The year is 1969. A patient begins having heart palpitations and chest pains. When they get to the hospital, and it’s determined to be a heart attack, the patient is not rushed into the emergency room or operating room. They are put under observation, essentially bed rest, and hoped to survive. Many did not.
This is how many heart attack patients were treated until a team of Spokane surgeons, cardiologists and nurses at Sacred Heart Medical Center 50 years ago changed the trajectory of heart medicine for decades to come.
In March 1971, doctors at Sacred Heart performed the first emergency acute bypass surgery on a person having a heart attack, according to Providence hospital records and cardiologists and surgeons who published their findings later that decade.
The procedure had never been done before in the United States in an emergency. Open-heart surgeries had been performed for more than a decade at that point, but a person having a heart attack was considered too risky for surgery.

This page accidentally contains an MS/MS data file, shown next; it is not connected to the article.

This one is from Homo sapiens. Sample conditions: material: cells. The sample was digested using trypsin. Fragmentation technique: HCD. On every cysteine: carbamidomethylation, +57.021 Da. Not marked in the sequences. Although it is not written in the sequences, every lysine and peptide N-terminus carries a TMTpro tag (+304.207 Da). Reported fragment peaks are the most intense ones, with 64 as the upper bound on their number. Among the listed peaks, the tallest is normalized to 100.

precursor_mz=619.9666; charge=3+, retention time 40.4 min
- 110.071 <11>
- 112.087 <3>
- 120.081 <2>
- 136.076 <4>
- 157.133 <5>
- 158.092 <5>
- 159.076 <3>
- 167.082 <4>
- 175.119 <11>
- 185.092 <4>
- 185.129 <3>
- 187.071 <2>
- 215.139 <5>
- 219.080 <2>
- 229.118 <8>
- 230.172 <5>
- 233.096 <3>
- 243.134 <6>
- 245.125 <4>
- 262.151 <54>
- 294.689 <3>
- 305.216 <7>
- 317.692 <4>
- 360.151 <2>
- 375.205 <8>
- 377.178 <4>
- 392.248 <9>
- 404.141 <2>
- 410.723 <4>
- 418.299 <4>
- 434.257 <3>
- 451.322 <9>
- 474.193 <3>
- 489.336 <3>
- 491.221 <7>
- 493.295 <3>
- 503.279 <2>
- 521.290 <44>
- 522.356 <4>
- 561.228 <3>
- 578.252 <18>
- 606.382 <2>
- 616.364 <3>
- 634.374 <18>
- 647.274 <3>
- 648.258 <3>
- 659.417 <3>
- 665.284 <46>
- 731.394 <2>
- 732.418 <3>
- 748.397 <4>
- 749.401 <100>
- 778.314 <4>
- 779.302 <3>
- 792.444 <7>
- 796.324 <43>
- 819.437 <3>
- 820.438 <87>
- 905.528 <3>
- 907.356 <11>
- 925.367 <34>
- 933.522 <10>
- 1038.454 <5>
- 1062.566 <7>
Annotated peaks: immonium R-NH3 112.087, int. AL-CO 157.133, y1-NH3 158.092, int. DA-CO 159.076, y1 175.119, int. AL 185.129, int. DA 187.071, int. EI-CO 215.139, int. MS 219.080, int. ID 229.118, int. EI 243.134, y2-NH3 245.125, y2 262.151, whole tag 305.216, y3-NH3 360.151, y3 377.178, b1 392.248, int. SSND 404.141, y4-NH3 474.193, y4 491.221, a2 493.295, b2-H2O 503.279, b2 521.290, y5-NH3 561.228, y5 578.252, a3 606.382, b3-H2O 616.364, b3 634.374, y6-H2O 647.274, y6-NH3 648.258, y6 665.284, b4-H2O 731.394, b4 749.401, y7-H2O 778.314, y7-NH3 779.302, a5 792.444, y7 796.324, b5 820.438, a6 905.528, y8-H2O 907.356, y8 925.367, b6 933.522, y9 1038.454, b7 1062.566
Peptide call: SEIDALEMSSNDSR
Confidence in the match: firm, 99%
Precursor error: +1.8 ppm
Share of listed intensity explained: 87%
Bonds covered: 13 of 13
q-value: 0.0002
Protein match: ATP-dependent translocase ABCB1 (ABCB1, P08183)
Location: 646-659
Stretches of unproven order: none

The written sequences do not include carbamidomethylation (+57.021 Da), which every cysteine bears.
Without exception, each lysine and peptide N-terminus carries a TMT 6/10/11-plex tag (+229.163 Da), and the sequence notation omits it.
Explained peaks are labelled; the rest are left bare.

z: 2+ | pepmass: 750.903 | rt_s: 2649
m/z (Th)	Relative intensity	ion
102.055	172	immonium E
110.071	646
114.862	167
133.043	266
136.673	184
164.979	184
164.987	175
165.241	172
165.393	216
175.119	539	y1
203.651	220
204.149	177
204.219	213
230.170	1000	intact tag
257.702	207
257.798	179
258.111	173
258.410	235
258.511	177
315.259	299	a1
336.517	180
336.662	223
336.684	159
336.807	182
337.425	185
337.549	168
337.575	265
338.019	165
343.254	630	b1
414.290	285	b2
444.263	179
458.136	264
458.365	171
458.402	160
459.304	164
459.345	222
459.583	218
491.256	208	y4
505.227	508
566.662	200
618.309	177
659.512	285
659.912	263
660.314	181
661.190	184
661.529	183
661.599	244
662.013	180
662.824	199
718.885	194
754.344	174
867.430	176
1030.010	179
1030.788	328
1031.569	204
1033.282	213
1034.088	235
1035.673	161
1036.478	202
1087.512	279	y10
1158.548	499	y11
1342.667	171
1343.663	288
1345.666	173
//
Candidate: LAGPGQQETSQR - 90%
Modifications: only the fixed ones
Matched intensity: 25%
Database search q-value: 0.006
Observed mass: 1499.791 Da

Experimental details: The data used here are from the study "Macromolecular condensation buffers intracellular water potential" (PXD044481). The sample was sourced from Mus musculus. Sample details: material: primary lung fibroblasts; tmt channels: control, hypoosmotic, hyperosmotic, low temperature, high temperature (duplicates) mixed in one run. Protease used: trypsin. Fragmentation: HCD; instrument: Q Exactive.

Not only was the procedure considered too dangerous, the cardiology community actively rejected the idea that operating on a patient having a heart attack would do anything more than add more insult to an already damaged heart, said Dr. Sam Selinger, a now-retired heart surgeon who came to Spokane in the 1970s.
But that first bypass surgery, performed on a 64-year-old man, was a quiet success. The patient recovered and had improved heart function seven weeks later.
The Sacred Heart team was on to something, and it would take a decade to prove it to the wider world. In the mean time, operating on heart attacks quickly was producing fantastic outcomes.
Dr. Robert Hustrulid came to Spokane in 1971 to practice internal medicine. Some of the patients he treated had heart disease or had suffered heart attacks. Many of them did not do well.
“I was constantly (treating) people who had heart attacks who did poorly and then all of a sudden, they started doing great, and it was all because of the surgery,” he said. “This changed the world.”
While the Spokane team would change the world of cardiology, it didn’t happen immediately.
Surgeons at Sacred Heart had done open heart surgeries for more than a decade by 1971, but these procedures were always scheduled in advance.
In the 1970s, the medical community did not know what, exactly, caused a heart attack. But the Sacred Heart cardiologists and surgeons at the time had a hunch that precipitated quick action.